I went to South America and trekked through Patagonia. In Zimbabwe, hippos, lions, and elephants roamed through our camping ground. When I got to South Korea, my relatives treated me as one of their own, despite having last seen them 18 years prior.
It was in China, the third country of my trip, when I realized that what I was doing wasn't totally crazy. I had already met a multitude of other backpackers taking extended trips ranging from several months to four years. Young people from abroad were prioritizing travel over hurrying into careers.
This video makes me happy. And sad...I am clearly not grabbing enough tiger by the tail in life currently. Chang is doing a Kickstarter campaign for a book of photos from the trip.
I've caught a couple of episodes of CNN's Anthony Bourdain: Parts Unknown and I've been impressed with the show so far. In it, chef/author Anthony Bourdain travels to places off the beaten path and explores the local culture. But it's not just about food and culture as with his previous shows. In Parts Unknown, Bourdain also delves into local politics and social issues. In Iran, he spoke with journalists about their tenuous relationship with the government (and two of the journalists he spoke with were subsequently arrested). Episodes in the Congo, Myanmar, and Libya are produced with a focus on their oppressive governments, past and present. Even in the Massachusetts episode, he talks about his former heroin addiction and the current addiction of poor whites in the US. Many of the places he visits, we only hear about the leadership and bad things that happen on the news, but Bourdain meets with the locals and finds more similarities amongst cultures than differences. I'd never considered going to visit someplace like Iran, but Parts Unknown has me considering it...what a great people.
Season four recently wrapped up and they're shooting season five now. The first three seasons are currently available on Netflix and all four seasons are on Amazon. (FYI to the web team at CNN: "Unknown" is misspelled in the <title> of that page.)
For the past year, Joanna Goddard has been running a series on her blog called Motherhood Around the World. The goal of the series was to tease out how parenting in other countries is different than parenting in the US. From the introduction to the series:
We spoke to American mothers abroad -- versus mothers who were born and bred in those countries -- because we wanted to hear how motherhood around the world compared and contrasted with motherhood in America. It can be surprisingly hard to realize what's unique about your own country ("don't all kids eat snails?"), and it's much easier to identify differences as an outsider.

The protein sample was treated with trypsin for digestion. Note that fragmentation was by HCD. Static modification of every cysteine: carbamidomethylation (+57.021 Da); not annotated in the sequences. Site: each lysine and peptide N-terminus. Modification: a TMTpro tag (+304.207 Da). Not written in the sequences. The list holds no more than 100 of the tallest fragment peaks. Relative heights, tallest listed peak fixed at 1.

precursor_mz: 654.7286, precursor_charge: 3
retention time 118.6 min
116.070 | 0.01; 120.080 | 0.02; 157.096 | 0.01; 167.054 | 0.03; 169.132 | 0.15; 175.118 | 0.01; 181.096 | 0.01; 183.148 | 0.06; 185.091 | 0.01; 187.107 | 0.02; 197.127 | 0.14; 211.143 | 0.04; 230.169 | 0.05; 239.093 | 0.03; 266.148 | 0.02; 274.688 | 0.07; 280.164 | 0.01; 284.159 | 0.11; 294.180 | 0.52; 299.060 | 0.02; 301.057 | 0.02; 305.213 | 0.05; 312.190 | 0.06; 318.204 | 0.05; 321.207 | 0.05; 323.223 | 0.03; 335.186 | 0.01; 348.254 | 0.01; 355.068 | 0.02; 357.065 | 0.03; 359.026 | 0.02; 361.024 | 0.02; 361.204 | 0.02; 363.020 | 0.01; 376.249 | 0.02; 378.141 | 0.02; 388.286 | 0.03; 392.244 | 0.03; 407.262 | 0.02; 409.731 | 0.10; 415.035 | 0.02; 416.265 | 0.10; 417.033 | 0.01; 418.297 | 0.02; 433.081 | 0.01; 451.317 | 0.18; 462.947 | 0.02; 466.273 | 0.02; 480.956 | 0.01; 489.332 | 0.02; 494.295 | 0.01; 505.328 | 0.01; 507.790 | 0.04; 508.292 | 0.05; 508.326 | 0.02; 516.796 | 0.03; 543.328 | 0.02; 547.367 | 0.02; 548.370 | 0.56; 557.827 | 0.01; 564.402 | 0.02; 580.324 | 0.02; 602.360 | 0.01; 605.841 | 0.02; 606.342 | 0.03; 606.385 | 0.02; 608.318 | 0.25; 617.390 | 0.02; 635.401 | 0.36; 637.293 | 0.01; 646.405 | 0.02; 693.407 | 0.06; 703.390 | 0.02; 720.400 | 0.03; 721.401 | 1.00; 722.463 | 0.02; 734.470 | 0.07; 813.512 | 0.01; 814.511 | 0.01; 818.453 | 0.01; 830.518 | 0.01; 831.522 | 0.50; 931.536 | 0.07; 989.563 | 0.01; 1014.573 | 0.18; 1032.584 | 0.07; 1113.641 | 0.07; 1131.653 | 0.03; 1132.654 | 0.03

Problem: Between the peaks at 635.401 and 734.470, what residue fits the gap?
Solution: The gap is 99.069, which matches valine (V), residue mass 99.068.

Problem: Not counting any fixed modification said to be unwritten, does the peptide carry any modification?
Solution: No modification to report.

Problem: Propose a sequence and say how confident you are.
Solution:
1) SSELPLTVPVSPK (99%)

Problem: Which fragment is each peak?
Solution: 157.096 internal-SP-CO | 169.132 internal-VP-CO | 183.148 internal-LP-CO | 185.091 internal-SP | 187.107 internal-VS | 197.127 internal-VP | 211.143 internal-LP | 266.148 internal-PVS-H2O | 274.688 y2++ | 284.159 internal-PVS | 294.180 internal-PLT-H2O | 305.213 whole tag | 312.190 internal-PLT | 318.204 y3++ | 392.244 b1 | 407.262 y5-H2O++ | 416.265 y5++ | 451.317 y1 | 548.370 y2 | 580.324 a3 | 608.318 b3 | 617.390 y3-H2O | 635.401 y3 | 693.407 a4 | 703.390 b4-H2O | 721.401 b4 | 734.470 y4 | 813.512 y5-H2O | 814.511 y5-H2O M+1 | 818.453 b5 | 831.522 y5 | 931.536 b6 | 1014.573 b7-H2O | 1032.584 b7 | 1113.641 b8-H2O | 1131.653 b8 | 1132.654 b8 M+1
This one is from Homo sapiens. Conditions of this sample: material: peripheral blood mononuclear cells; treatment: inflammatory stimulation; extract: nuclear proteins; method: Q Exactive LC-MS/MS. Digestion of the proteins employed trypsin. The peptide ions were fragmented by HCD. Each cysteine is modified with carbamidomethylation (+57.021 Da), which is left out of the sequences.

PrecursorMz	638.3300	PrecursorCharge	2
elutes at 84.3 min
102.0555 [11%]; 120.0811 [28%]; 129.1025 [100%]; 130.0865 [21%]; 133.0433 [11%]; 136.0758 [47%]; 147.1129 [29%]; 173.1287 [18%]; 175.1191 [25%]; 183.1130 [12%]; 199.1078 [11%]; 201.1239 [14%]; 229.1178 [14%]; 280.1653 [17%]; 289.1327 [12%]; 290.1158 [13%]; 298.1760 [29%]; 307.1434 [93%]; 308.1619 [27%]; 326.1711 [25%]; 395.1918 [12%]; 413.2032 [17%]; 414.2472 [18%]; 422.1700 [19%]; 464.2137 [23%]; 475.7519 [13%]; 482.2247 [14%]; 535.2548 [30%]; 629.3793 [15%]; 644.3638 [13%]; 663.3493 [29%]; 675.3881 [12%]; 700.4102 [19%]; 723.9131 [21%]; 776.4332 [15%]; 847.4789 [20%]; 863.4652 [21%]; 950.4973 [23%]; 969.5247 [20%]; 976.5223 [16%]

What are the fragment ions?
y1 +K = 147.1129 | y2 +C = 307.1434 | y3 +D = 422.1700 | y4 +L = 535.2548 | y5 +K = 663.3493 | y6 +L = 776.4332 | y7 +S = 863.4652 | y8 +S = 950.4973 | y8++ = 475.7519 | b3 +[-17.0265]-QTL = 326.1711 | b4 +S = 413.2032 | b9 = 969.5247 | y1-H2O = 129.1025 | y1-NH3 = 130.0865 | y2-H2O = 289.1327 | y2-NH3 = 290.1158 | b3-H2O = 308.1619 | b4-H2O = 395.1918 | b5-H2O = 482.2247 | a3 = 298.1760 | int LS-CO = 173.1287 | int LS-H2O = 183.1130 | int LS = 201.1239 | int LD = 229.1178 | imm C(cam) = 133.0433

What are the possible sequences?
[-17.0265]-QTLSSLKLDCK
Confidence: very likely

The results, as Goddard states upfront, are not broadly representative of parenting in the different countries but they are fascinating nonetheless. I've picked out a few representative bits below. On parenting in Norway:
Both my kids attended Barnehage (Norwegian for "children's garden"), which is basically Norwegian pre-school and daycare. Most kids here start Barnehage when they're one year old -- it's subsidized by the government to encourage people to go back to work. You pay $300 a month and your kids can stay from 8am to 5pm. They spend a ton of time outside, mostly playing and exploring nature. At some Barnehage, they only go inside if it's colder than 14 degrees. They even eat outdoors-with their gloves on! When I was worried about my son being cold, my father-in-law said, "It's good for him to freeze a little bit on his fingers." That's very Norwegian -- hard things are good for you.
No one thinks twice here about sharing breastmilk. Why let something so valuable go to waste? Not long after my second daughter was born, I went on a work trip to Kenya. I pumped the whole time I was there and couldn't bear to throw away my breast milk, nor imagine the nightmare scenario of leakage in my luggage. So I saved it all up in the hotel fridge in Ziploc bags. On the day I left, I took all the little bags to the local market and said, "All right, ladies. Who's got babies and wants breast milk?!" Not a single Kenyan woman at the market thought twice about taking a random white woman's breast milk. My driver even heard I was handing out milk and asked if I could pump some extra to take home to his new baby.
There are no car seat or seatbelt laws here. You will regularly see toddlers with their heads peeking out of sunroofs or moms holding their infants in the front seat. The government and the car companies are trying to educate people about the dangers, but the most locals (Emiratis as well as people from countries like India and Egypt) believe that a mother's arms are the safest place for her child.
In a country in which space comes at such a premium, few parents would dream of allocating a separate room for each child. Co-sleeping is the norm here, regardless of class. Children will usually sleep with their parents or their ayah until they are at least six or seven. An American friend of mine put her son in his own room, and her Indian babysitter was aghast. The young children from middle class Indian families I know also go to sleep whenever their parents do -- often as late as 11pm. Our son sleeps in our bed, as well. He has a shoebox of a room in our house where we keep his clothes and crib, and he always starts the night in there, falling asleep around 8pm. That way Chris and I get a few hours to ourselves. Then, around 11pm, Will somehow senses that we are about to fall asleep and calls out to come to our bed. It's like clockwork, and he falls right back into a deep sleep the second his head hits the pillow.